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Introduction to Electric Circuits, 9th Edition by Richard C. Dorf, James A. Svoboda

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CHAPTER 17 images

Two-Port and Three-Port Networks

IN THIS CHAPTER

17.1 Introduction

17.2 T-to-Π Transformation and Two-Port Three-Terminal Networks

17.3 Equations of Two-Port Networks

17.4 Z and Y Parameters for a Circuit with Dependent Sources

17.5 Hybrid and Transmission Parameters

17.6 Relationships Between Two-Port Parameters

17.7 Interconnection of Two-Port Networks

17.8 How Can We Check … ?

17.9 DESIGN EXAMPLE—Transistor Amplifier

17.10 Summary

Problems

Design Problems

17.1 Introduction

Many practical circuits have just two ports of access, that is, two places where signals may be input or output. For example, a coaxial cable between Boston and San Francisco has two ports, one at each of those cities. The object here is to analyze such networks in terms of their terminal characteristics without particular regard to the internal composition of the network. To this end, the network will be described by relationships between the port voltages and currents.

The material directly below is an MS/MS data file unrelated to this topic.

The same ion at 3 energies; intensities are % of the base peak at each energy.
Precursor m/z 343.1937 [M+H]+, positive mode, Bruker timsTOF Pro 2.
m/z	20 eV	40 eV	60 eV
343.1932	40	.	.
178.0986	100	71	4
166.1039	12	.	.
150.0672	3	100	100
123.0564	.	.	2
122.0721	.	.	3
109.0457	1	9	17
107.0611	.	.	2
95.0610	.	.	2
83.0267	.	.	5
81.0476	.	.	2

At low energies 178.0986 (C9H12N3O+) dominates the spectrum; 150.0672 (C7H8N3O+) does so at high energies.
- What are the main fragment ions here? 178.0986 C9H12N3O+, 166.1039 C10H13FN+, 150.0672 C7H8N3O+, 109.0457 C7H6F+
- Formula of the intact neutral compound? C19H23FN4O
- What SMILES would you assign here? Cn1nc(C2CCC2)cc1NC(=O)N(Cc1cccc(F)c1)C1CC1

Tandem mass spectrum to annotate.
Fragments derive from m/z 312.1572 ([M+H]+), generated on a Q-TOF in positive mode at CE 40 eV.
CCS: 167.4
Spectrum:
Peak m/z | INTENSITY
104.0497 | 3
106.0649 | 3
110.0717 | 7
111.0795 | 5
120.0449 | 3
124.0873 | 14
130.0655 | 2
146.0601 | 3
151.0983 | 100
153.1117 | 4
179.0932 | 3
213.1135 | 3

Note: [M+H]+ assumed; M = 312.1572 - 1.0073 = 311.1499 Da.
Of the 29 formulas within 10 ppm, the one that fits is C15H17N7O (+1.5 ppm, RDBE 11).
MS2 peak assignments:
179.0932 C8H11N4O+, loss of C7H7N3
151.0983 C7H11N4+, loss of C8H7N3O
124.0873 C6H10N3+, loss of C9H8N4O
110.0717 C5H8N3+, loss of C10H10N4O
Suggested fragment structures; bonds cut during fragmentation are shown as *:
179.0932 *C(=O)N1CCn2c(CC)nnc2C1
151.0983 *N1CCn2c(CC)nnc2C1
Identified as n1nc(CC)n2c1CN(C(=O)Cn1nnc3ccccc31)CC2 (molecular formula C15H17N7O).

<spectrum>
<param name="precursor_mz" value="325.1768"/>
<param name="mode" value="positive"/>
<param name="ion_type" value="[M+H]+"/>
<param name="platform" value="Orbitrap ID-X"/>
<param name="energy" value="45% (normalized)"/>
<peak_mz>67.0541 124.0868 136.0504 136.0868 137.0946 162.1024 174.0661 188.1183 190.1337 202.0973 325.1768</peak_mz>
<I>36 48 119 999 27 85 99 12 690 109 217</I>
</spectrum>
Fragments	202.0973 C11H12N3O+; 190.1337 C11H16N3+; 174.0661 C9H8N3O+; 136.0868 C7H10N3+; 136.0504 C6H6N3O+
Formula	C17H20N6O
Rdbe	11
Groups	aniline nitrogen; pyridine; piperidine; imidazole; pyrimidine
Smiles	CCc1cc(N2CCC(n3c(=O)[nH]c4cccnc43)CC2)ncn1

We study two-port networks and the parameters that describe them for a number of reasons. Most circuits or systems have at least two ports. We may put an input signal into one port and obtain an output signal from the other. The parameters of the two-port network completely describe its behavior in terms of the voltage and current at each port. Thus, knowing the parameters of a two-port network permits us to describe its operation ...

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